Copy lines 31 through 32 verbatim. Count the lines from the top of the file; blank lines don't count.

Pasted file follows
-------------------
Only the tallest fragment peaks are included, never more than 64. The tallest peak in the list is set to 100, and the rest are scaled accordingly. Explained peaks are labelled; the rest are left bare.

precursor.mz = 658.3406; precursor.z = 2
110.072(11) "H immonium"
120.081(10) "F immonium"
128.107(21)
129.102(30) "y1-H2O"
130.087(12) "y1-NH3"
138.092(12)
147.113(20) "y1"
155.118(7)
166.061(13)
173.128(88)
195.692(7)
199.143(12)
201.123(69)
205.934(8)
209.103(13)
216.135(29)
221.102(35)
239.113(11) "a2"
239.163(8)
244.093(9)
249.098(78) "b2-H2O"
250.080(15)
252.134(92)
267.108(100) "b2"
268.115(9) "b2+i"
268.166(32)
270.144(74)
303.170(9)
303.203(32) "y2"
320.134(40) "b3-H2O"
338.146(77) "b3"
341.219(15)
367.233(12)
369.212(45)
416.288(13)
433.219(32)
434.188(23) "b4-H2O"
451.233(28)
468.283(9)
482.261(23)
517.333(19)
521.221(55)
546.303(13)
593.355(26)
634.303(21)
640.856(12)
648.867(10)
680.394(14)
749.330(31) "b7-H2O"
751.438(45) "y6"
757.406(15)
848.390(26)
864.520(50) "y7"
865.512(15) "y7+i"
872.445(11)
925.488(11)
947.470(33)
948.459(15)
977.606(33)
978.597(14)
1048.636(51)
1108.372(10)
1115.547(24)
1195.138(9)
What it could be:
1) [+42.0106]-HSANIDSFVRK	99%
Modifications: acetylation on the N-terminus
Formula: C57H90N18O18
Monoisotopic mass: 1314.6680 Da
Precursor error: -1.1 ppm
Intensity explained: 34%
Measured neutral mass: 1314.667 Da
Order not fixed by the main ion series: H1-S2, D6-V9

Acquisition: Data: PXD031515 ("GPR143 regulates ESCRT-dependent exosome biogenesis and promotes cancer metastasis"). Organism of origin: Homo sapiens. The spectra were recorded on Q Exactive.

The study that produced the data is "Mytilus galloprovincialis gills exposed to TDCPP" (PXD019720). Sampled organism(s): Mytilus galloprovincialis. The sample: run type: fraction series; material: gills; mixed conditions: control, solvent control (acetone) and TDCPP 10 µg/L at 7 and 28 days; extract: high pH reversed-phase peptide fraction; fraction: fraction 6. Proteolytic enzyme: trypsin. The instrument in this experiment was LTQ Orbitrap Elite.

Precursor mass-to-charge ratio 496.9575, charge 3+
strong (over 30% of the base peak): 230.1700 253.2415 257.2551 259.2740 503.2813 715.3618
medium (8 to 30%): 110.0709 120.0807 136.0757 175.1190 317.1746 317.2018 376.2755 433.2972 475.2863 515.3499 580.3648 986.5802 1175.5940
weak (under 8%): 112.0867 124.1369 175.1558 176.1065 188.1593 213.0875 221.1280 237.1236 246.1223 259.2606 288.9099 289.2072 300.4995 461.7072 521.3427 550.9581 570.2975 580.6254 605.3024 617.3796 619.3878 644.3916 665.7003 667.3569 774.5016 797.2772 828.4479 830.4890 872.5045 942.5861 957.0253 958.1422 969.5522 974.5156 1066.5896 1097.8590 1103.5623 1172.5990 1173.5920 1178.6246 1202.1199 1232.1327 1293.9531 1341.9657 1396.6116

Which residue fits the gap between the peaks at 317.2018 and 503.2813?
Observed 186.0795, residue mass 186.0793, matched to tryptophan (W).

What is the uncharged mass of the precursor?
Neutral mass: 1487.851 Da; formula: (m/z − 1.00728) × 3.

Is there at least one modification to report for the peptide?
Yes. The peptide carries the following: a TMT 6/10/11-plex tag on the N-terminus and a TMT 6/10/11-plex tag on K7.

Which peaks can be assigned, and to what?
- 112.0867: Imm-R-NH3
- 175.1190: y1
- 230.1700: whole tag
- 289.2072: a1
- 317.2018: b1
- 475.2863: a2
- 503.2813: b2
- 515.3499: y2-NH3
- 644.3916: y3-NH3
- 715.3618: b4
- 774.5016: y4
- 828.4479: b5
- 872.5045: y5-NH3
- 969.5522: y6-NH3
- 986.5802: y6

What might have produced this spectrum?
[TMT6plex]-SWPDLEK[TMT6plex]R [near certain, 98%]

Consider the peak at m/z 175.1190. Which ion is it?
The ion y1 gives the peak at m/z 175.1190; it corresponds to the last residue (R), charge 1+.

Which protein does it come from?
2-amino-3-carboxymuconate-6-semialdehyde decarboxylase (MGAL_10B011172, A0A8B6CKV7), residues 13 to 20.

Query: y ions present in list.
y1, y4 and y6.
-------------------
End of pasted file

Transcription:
303.203(32) "y2"
320.134(40) "b3-H2O"